Paris, 3 June 2011 |

Australia’s Casey Dellacqua and Scott Lipsky of the United States defeated defending champions Katarina Srebotnik of Slovenia and Serbia’s Nenad Zimonjic to win the French Open mixed doubles title on Thursday.

Their 7-6(6) 4-6 [10-7] win prevented the top seeds from claiming a third title in Paris having also triumphed in 2006.

“I never thought I would win a Grand Slam title,” said 26-year-old Dellacqua. The West Australian made it to the final of the French Open doubles in 2008 with Francesca Schiavone, but fell at the final hurdle.

“It’s just been a really good couple of weeks I think for both of us. To finish it off with a Grand Slam title is – I mean, I’ve made a final before, but to win and get one under the belt, it’s pretty exciting.”

After their success on clay, the pair are now weighing up whether or not to try their luck on the grass together at Wimbledon.

“We haven’t discussed it, but I’m sure if Scott thinks I’m good enough, yeah, maybe we’ll be able to play,” said Dellacqua, to which Lipsky added: Yeah, I hope so. I can’t really argue with the week we had here. Hopefully we can keep doing it.”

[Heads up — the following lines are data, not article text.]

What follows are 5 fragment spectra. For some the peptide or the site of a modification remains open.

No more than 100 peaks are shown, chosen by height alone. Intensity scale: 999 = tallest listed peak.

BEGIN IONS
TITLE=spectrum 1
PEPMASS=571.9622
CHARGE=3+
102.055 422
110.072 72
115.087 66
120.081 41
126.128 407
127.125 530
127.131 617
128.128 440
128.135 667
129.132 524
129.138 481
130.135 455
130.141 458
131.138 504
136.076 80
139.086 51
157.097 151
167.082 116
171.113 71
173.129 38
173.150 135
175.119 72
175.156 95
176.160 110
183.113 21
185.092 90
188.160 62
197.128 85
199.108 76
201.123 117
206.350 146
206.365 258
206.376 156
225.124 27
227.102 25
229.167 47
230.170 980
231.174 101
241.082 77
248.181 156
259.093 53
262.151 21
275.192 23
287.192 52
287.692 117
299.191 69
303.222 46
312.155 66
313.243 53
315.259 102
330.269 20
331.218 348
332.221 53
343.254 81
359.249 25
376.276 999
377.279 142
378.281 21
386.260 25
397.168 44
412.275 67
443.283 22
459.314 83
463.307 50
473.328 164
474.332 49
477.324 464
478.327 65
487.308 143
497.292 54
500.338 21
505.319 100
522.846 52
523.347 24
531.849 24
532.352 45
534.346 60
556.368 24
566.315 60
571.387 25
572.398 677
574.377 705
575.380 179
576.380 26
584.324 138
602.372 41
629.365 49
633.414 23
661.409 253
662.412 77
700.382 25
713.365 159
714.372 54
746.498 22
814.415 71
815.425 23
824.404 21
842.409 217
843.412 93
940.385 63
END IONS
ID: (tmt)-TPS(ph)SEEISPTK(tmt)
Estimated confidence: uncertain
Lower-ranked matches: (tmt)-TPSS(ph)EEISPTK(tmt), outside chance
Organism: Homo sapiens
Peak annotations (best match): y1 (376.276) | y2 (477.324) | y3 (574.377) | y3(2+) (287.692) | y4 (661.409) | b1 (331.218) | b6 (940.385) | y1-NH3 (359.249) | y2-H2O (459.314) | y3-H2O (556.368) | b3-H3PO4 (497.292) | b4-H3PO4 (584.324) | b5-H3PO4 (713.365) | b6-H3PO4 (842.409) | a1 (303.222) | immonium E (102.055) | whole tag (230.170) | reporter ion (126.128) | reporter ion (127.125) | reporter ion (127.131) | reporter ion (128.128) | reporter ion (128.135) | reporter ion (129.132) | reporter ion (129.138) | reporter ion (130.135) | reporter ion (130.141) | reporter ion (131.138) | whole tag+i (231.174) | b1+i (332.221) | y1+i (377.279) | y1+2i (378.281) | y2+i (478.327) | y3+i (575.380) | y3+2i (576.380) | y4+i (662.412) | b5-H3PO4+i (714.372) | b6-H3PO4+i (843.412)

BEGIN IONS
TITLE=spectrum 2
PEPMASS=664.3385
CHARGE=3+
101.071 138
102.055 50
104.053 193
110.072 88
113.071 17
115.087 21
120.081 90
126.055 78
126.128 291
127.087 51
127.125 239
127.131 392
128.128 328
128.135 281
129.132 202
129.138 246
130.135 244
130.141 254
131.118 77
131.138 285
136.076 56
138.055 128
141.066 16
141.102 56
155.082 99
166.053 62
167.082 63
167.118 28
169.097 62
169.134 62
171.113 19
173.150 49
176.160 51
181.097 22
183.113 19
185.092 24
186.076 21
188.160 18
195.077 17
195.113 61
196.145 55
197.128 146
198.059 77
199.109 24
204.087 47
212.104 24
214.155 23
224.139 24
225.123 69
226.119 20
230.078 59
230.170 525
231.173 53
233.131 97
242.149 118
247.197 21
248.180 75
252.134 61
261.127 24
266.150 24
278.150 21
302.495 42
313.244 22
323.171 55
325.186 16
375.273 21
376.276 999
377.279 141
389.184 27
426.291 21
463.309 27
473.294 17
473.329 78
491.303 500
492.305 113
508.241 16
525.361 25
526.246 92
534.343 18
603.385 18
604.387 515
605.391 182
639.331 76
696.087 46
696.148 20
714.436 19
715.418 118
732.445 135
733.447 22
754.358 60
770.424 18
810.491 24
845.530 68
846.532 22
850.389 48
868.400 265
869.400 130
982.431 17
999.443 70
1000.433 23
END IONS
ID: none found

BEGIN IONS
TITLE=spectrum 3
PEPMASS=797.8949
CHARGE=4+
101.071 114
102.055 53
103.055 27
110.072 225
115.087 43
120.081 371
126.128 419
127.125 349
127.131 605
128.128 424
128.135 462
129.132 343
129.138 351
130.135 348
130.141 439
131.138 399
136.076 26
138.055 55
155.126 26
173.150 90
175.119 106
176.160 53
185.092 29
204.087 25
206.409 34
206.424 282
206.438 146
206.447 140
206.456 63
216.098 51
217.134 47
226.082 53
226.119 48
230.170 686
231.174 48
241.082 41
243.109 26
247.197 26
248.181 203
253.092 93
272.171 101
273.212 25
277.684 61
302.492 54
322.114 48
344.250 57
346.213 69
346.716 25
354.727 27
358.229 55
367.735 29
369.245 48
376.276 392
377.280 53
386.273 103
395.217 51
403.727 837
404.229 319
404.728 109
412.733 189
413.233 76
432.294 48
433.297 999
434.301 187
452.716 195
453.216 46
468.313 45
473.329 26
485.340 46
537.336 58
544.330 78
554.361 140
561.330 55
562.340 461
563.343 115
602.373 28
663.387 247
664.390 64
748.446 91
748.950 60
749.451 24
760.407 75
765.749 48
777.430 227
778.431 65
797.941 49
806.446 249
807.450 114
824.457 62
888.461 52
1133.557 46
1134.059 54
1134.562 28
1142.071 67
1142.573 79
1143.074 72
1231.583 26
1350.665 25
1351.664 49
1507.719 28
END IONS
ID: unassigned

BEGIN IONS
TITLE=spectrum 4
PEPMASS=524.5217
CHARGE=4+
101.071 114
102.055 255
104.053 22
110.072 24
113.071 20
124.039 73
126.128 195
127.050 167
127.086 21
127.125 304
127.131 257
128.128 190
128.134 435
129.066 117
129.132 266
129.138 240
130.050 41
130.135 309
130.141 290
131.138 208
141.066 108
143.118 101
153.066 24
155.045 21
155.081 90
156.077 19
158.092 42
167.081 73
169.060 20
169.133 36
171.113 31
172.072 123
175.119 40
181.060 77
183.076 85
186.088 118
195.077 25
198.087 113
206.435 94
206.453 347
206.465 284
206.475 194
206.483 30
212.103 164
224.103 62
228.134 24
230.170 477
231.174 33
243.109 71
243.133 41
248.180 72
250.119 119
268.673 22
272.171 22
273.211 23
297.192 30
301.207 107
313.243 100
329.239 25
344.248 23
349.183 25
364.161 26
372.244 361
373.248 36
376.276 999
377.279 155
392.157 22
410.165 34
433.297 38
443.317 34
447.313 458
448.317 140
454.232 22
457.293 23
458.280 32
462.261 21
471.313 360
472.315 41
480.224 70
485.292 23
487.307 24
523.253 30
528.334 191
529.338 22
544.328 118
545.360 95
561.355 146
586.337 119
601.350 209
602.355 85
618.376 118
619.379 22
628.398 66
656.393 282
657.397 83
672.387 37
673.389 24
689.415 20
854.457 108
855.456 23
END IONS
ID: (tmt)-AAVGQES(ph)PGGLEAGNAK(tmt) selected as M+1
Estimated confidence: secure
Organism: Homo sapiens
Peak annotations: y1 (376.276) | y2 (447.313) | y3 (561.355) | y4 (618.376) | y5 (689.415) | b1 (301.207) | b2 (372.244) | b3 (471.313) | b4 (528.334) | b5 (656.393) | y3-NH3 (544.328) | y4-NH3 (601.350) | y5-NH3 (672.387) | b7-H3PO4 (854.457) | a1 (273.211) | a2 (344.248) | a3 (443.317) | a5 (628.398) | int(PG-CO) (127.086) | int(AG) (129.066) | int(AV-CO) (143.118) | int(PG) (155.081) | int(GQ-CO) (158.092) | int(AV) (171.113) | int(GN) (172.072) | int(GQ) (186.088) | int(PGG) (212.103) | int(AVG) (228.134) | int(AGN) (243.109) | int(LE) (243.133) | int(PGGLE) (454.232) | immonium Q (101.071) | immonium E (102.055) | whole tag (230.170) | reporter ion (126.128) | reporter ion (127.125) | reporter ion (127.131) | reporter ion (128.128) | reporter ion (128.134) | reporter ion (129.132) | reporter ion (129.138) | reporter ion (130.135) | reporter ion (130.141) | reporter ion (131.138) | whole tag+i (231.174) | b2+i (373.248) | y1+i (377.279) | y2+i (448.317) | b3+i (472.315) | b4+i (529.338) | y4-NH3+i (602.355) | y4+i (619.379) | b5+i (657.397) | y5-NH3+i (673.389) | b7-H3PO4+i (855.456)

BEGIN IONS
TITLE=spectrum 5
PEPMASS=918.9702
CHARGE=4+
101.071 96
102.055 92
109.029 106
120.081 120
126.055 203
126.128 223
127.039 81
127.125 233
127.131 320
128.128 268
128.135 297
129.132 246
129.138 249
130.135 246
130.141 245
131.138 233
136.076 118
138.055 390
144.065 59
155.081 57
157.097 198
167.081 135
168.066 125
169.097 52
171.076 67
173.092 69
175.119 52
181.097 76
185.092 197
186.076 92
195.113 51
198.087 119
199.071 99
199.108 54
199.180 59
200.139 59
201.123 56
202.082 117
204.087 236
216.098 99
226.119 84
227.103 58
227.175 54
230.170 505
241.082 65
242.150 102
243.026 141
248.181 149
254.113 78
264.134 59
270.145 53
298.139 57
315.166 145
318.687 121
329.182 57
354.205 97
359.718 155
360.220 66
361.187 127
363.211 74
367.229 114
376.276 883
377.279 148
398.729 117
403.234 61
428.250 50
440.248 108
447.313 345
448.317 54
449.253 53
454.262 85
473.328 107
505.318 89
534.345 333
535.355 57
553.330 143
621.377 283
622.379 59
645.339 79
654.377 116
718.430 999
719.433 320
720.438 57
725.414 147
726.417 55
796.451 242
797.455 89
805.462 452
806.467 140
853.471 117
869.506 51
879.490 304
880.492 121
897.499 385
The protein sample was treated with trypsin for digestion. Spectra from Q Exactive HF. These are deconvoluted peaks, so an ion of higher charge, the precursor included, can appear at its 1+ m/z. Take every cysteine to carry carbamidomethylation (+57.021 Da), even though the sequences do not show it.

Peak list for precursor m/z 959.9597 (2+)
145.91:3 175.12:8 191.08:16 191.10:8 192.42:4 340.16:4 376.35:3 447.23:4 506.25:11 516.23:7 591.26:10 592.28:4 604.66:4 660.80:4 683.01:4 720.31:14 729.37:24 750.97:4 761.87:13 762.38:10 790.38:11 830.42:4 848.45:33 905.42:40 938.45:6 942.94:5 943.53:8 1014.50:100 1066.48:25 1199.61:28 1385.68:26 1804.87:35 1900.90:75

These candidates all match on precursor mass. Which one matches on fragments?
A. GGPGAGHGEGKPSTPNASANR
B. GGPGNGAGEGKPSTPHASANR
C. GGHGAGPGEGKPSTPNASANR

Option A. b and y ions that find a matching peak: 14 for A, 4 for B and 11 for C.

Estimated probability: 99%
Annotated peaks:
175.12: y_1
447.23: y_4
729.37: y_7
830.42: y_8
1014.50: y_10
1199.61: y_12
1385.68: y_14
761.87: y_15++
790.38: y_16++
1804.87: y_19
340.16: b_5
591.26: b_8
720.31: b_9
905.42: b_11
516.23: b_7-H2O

The pair told reporters after the final that the key to their success was their aggressive play.

“I think with the format, you know, short deuces, and obviously a super tiebreak for third set, it really does change the dynamics of how you kind of play. You’ve got to be aggressive on the big points,” said Dellacqua.

“We stepped up when it mattered. We were always gonna walk off the court knowing we went for it. We went for it, and we’ve got a Grand Slam title.”

For Dellacqua, the solid hit-out she’s had in both doubles and mixed doubles in Paris has given her confidence a boost as she continues her long climb back to the top 100. Currently ranked No.317 in the world, she still has a way to go to get back to her career-high ranking of 39.

“The last two years have been not so good. I’ve had a fair bit of time out of the game. To be honest, three months ago I was playing Challengers, [for] $25,000 [prize money] in Australia, just playing doubles thinking I wasn’t even going to be playing at the French Open.

“So I’ve exceeded anything that I thought I would achieve right at this point. Yeah, it’s all steam ahead for me. Hopefully playing these big matches like this, playing big points helps my singles, because that is a big focus.”